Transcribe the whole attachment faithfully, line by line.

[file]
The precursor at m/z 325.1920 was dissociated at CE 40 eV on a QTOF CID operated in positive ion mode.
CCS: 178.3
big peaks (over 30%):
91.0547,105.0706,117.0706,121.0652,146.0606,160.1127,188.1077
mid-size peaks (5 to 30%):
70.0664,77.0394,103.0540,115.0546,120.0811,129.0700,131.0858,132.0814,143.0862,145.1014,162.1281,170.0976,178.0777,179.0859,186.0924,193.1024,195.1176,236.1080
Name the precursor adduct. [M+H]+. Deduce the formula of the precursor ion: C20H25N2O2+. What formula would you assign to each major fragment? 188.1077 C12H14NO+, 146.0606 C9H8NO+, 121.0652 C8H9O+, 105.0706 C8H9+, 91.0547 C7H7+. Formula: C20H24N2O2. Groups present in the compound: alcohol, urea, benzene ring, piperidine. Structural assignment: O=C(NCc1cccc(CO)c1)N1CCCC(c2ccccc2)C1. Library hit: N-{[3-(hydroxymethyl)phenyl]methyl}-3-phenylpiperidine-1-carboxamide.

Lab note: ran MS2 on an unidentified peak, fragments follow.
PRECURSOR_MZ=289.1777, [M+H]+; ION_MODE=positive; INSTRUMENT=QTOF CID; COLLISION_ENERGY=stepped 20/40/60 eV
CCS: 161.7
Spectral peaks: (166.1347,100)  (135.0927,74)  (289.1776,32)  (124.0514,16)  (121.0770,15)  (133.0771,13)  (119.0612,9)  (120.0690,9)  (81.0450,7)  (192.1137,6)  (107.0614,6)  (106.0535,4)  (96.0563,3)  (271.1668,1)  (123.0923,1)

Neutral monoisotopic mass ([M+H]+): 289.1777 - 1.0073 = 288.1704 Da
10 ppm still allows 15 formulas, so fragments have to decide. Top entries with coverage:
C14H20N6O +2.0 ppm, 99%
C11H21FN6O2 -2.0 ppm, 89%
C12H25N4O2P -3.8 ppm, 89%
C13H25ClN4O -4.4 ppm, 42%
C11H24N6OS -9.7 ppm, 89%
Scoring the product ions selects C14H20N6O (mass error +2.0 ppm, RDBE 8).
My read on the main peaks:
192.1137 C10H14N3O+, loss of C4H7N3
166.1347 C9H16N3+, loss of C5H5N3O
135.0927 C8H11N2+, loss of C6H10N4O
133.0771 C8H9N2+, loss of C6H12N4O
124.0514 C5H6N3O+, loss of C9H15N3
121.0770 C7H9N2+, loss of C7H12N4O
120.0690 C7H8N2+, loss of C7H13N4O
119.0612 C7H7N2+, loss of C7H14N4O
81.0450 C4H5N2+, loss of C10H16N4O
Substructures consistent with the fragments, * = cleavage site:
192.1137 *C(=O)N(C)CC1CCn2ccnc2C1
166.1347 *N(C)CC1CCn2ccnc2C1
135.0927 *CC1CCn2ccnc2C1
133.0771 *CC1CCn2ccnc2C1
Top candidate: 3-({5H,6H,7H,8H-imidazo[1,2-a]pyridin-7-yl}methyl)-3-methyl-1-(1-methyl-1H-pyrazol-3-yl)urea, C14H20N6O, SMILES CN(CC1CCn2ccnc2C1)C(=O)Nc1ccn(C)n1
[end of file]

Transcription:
The precursor at m/z 325.1920 was dissociated at CE 40 eV on a QTOF CID operated in positive ion mode.
CCS: 178.3
big peaks (over 30%):
91.0547,105.0706,117.0706,121.0652,146.0606,160.1127,188.1077
mid-size peaks (5 to 30%):
70.0664,77.0394,103.0540,115.0546,120.0811,129.0700,131.0858,132.0814,143.0862,145.1014,162.1281,170.0976,178.0777,179.0859,186.0924,193.1024,195.1176,236.1080
Name the precursor adduct. [M+H]+. Deduce the formula of the precursor ion: C20H25N2O2+. What formula would you assign to each major fragment? 188.1077 C12H14NO+, 146.0606 C9H8NO+, 121.0652 C8H9O+, 105.0706 C8H9+, 91.0547 C7H7+. Formula: C20H24N2O2. Groups present in the compound: alcohol, urea, benzene ring, piperidine. Structural assignment: O=C(NCc1cccc(CO)c1)N1CCCC(c2ccccc2)C1. Library hit: N-{[3-(hydroxymethyl)phenyl]methyl}-3-phenylpiperidine-1-carboxamide.

Lab note: ran MS2 on an unidentified peak, fragments follow.
PRECURSOR_MZ=289.1777, [M+H]+; ION_MODE=positive; INSTRUMENT=QTOF CID; COLLISION_ENERGY=stepped 20/40/60 eV
CCS: 161.7
Spectral peaks: (166.1347,100)  (135.0927,74)  (289.1776,32)  (124.0514,16)  (121.0770,15)  (133.0771,13)  (119.0612,9)  (120.0690,9)  (81.0450,7)  (192.1137,6)  (107.0614,6)  (106.0535,4)  (96.0563,3)  (271.1668,1)  (123.0923,1)

Neutral monoisotopic mass ([M+H]+): 289.1777 - 1.0073 = 288.1704 Da
10 ppm still allows 15 formulas, so fragments have to decide. Top entries with coverage:
C14H20N6O +2.0 ppm, 99%
C11H21FN6O2 -2.0 ppm, 89%
C12H25N4O2P -3.8 ppm, 89%
C13H25ClN4O -4.4 ppm, 42%
C11H24N6OS -9.7 ppm, 89%
Scoring the product ions selects C14H20N6O (mass error +2.0 ppm, RDBE 8).
My read on the main peaks:
192.1137 C10H14N3O+, loss of C4H7N3
166.1347 C9H16N3+, loss of C5H5N3O
135.0927 C8H11N2+, loss of C6H10N4O
133.0771 C8H9N2+, loss of C6H12N4O
124.0514 C5H6N3O+, loss of C9H15N3
121.0770 C7H9N2+, loss of C7H12N4O
120.0690 C7H8N2+, loss of C7H13N4O
119.0612 C7H7N2+, loss of C7H14N4O
81.0450 C4H5N2+, loss of C10H16N4O
Substructures consistent with the fragments, * = cleavage site:
192.1137 *C(=O)N(C)CC1CCn2ccnc2C1
166.1347 *N(C)CC1CCn2ccnc2C1
135.0927 *CC1CCn2ccnc2C1
133.0771 *CC1CCn2ccnc2C1
Top candidate: 3-({5H,6H,7H,8H-imidazo[1,2-a]pyridin-7-yl}methyl)-3-methyl-1-(1-methyl-1H-pyrazol-3-yl)urea, C14H20N6O, SMILES CN(CC1CCn2ccnc2C1)C(=O)Nc1ccn(C)n1